Fermentation of mestanolone (1) with Macrophomina phaseolina
Mestanolone (1) (1 g) was dissolved in 25 mL of methanol, distributed evenly in 50 flasks cultured with M. phaseolina (KUCC 730), and incubated for 12 days on a rotary shaker at 25 ± 2 °C. After completion of 12 days, dichloromethane was added into each flask to stop the fermentation. The content of the flasks was filtered to remove the fungal biomass. The broth (aqueous filtrate) was then extracted with dichloromethane (3 × 6 L). The organic layer was dried over anhydrous sodium sulfate (Na2SO4), and concentrated on a rotary evaporator. A brown crude extract (1.3 g) was obtained and loaded on a silica gel column. The column was eluted with 5% gradient of hexanes and acetone. Four fractions (1–4) were obtained, which yielded metabolites 2–6 (Fig. 1) after purification through reverse phase recycling HPLC (methanol:water; 70:30). Fraction 1 resulted into compound 2 (RT = 38 min, 9 mg). Compound 3 (RT = 34 min, 16 mg) was obtained from fraction 2. Compounds 4 (RT = 22 min, 3 mg) and 5 (RT = 32 min 7.8 mg) were obtained from fraction 3. Fraction 4 yielded compound 6 (RT = 50 min, 56 mg).
Fermentation of mestanolone (1) with Cunninghamella blakesleeana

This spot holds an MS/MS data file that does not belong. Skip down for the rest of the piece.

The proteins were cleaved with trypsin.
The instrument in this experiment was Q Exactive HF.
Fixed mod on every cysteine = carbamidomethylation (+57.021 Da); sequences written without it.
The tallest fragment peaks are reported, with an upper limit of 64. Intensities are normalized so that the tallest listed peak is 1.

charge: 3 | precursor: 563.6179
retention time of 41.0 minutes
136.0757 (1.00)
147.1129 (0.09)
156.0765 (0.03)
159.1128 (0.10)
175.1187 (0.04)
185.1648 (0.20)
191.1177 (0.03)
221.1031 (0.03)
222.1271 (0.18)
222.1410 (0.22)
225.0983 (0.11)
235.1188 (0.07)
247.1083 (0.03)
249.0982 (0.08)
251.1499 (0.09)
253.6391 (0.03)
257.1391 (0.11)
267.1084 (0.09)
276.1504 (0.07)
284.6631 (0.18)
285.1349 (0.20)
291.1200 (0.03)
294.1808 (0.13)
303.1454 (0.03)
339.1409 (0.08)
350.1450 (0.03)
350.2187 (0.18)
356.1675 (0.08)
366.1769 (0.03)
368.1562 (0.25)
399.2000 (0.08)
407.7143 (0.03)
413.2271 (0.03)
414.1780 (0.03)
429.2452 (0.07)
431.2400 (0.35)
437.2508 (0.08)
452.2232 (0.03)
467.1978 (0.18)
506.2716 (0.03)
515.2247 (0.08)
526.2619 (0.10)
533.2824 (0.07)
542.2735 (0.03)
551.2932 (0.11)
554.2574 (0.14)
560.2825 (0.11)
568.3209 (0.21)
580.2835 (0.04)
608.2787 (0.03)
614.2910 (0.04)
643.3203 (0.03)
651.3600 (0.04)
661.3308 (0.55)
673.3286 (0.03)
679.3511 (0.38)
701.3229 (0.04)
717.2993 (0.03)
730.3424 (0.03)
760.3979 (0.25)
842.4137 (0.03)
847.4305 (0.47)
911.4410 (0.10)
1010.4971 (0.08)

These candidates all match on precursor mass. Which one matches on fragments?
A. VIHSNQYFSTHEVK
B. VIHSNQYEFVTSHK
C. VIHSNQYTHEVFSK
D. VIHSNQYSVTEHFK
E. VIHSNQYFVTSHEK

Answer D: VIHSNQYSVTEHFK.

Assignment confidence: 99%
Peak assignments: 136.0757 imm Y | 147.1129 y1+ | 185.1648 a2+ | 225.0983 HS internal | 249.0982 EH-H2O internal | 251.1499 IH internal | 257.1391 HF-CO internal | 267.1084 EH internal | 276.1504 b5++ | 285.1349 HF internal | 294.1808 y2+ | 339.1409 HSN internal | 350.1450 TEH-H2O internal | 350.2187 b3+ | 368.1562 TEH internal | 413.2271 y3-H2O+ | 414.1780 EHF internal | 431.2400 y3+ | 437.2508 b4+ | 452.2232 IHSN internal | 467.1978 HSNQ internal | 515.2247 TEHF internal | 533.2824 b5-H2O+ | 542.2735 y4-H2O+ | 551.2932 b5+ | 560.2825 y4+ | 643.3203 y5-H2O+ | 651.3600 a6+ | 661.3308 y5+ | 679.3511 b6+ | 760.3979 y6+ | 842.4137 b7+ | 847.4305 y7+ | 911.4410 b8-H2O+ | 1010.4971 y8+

Mestanolone (1) (500 mg) was dissolved in 20 mL of methanol, and dispensed equally in 40 flasks containing culture of C. blakesleeana (ATCC8688A). The flasks were kept on a shaker at 27 °C, and content was incubated for 12 days. The experiment was monitored through periodic TLC analysis. After 12 days of incubation, the substrate 1 seemed to be fully consumed. The contents of all flasks were collected, filtered off and then the aqueous media was extracted with CH2Cl2. The extract was then concentrated under reduced pressures. The crude extract (2.4 g) was then loaded on a silica gel column for fractionation. The mobile phase comprised gradients of hexane and acetone mixtures. Column chromatography yielded two fractions which were further purified by reverse phase recycling HPLC (methanol:water, 70:30). Fraction 1 yielded metabolite 7 (RT = 32 min, 7 mg) on purification while metabolite 8 (9.2 mg, RT = 27 min) (Fig. 2) was purified from fraction 2.